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This is my first attempt at etching denim and I'm officially hooked! My goal for this project was to jazz up an old denim jacket I never wear using the Trotec Laser Cutter at TechShop Pittsburgh.

As a textile artist, I'm experimenting with ways to incorporate lasers and fabric. Here is an example of a 100" square quilt that includes laser cut thrift store clothes: http://mitchcollective.wordpress.com/2014/05/01/cr...

The image for this laser etch came from a reductive screen print I made. I simplified the skull and created a vector file that can now be implemented in many different CNC machines. You can see more of my work at www.sienabaldi.com

Step 1: Testing

After talking to a laser cutter guru about the prospect of etching denim, it was suggested to start out with the settings for paper and go from there. I had a scrap piece of denim to test out different settings. I found that the paper setting of power 42 speed 100 made hardly any image whatsoever so I upped the power.

Test A is two passes at power 60 speed 100 and Test B is two passes at power 80 speed 100. The test piece of denim was lighter than the actual jacket, but I was pleased with the visibility from Test B and opted to give those settings a whirl.

Step 2: Taping

The vector file I created was 8"x10.25" so I masked off that size rectangle in the center back of the jacket so that I knew where to position the laser. This wasn't super precise, but it seemed to work pretty well. In the future I would leave the bottom edge untaped so that there's no chance of the print getting cut off.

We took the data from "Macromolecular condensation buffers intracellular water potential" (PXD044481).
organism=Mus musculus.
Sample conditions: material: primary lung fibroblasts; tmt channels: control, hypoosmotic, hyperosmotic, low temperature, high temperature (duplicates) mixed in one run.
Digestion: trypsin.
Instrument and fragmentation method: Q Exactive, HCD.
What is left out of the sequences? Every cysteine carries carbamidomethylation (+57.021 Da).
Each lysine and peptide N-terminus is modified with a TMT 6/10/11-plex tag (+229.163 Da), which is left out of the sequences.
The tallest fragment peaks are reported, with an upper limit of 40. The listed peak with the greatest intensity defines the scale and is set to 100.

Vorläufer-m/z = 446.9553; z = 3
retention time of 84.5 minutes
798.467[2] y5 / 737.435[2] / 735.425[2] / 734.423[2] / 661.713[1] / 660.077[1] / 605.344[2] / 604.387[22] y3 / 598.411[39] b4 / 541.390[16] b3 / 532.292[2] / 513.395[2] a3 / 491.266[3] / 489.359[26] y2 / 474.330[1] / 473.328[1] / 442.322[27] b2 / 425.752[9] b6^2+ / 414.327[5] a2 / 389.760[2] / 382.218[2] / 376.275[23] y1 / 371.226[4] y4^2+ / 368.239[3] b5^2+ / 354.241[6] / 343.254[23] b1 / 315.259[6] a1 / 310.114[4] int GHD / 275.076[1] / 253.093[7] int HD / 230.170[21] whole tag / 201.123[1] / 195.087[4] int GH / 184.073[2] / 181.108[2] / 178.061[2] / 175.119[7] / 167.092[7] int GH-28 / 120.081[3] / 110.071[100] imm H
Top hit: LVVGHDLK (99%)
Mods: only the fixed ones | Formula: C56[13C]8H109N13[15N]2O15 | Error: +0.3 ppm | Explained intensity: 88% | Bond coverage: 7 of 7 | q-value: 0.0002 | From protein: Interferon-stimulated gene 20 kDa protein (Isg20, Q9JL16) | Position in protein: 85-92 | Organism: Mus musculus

Step 3: Loading

To load the jacket into the laser bed I stacked several pieces of wood and a masonite board that was bigger than the image to be etched. The reason for elevating the jacket is so the sleeves and extra material can hang down and out of the way of the laser arm, which needs to move freely all the way across. In the future I would use Super 77 or some kind of spray adhesive to keep the jacket completely flat on the masonite board. The denim was heavy and kept its shape fairly well, but being tacked down couldn't hurt.

Step 4: Etching

Before starting the etch I set the laser just barely inside the upper left taped corner. The settings used were power 80 speed 100 on the TechShop Pittsburgh Trotec Laser Cutter.

I had set the laser cutter to do two passes, but was so pleased with the result of the first pass that I decided to quit while I was ahead. After stopping the laser cutter, all that was left to do was peel off the tape and strut around with my new super cool jacket.

<p>Very cool jacket and you did a great job on it!</p><p>My first attempts at laser engraving denim turned the scraps into dust - or it shredded when any stress was put on the fabric. After I dialed in the power and speed settings I did a vintage jean jacket. The objective was to make it look similar to biker &quot;colors&quot; or a patch jacket. The next step would have been to cut off the sleeves. I think it turned out pretty good for a first try...</p>
<p>Hi! Can I ask what settings you used and what type of denim (brand of jacket, weight of fabric)?</p>
<p>This looks great! Thanks for the great tips on engraving denim... So many do it but this is one of the best quality results I've seen. Great job!</p>
<p>Fantastic, how creative!</p>
<p>This is absolutely amazing; I checked out your quilt on you blog too - definitely rocking the laser - well done! :)</p>
Thanks so much! I'm hoping to share more soon
<p>This is such a cool technique! I love the effect and your design, too!</p>
<p>Thanks! I'm excited to try it out on leather too.</p>

About This Instructable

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Bio: I live through my hands, manifesting phantasmagoric creations as proof of my existence
More by wackymacster:Upcycled Jewelry Display CNC Vinyl Spray Painted Chairs Modular 3D Printed Mold Making 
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